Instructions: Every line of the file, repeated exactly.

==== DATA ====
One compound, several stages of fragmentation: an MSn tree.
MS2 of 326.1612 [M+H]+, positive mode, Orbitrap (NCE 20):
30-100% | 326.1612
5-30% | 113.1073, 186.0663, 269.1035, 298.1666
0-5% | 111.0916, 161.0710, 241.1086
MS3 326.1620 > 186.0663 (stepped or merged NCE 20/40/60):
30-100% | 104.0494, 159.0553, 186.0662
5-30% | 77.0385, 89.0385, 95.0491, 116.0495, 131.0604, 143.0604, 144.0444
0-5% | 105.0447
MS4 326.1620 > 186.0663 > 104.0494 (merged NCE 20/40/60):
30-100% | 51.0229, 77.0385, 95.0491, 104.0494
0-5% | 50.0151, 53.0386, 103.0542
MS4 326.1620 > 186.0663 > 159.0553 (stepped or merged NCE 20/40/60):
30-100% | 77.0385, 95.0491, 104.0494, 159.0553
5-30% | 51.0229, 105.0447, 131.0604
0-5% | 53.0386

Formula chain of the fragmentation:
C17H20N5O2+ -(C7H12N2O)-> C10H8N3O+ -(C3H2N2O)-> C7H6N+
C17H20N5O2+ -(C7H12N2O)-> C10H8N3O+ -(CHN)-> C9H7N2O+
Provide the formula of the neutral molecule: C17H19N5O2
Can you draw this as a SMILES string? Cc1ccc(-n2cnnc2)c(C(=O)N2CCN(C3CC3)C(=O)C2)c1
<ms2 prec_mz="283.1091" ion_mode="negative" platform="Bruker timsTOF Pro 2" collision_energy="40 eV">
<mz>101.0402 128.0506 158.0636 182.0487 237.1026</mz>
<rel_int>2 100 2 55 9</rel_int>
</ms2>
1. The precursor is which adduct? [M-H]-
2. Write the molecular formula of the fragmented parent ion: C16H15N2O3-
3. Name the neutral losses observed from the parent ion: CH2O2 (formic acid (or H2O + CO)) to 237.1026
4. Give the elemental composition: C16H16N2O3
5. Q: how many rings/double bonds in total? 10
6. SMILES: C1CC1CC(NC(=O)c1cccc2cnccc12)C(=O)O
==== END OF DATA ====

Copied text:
One compound, several stages of fragmentation: an MSn tree.
MS2 of 326.1612 [M+H]+, positive mode, Orbitrap (NCE 20):
30-100% | 326.1612
5-30% | 113.1073, 186.0663, 269.1035, 298.1666
0-5% | 111.0916, 161.0710, 241.1086
MS3 326.1620 > 186.0663 (stepped or merged NCE 20/40/60):
30-100% | 104.0494, 159.0553, 186.0662
5-30% | 77.0385, 89.0385, 95.0491, 116.0495, 131.0604, 143.0604, 144.0444
0-5% | 105.0447
MS4 326.1620 > 186.0663 > 104.0494 (merged NCE 20/40/60):
30-100% | 51.0229, 77.0385, 95.0491, 104.0494
0-5% | 50.0151, 53.0386, 103.0542
MS4 326.1620 > 186.0663 > 159.0553 (stepped or merged NCE 20/40/60):
30-100% | 77.0385, 95.0491, 104.0494, 159.0553
5-30% | 51.0229, 105.0447, 131.0604
0-5% | 53.0386

Formula chain of the fragmentation:
C17H20N5O2+ -(C7H12N2O)-> C10H8N3O+ -(C3H2N2O)-> C7H6N+
C17H20N5O2+ -(C7H12N2O)-> C10H8N3O+ -(CHN)-> C9H7N2O+
Provide the formula of the neutral molecule: C17H19N5O2
Can you draw this as a SMILES string? Cc1ccc(-n2cnnc2)c(C(=O)N2CCN(C3CC3)C(=O)C2)c1
<ms2 prec_mz="283.1091" ion_mode="negative" platform="Bruker timsTOF Pro 2" collision_energy="40 eV">
<mz>101.0402 128.0506 158.0636 182.0487 237.1026</mz>
<rel_int>2 100 2 55 9</rel_int>
</ms2>
1. The precursor is which adduct? [M-H]-
2. Write the molecular formula of the fragmented parent ion: C16H15N2O3-
3. Name the neutral losses observed from the parent ion: CH2O2 (formic acid (or H2O + CO)) to 237.1026
4. Give the elemental composition: C16H16N2O3
5. Q: how many rings/double bonds in total? 10
6. SMILES: C1CC1CC(NC(=O)c1cccc2cnccc12)C(=O)O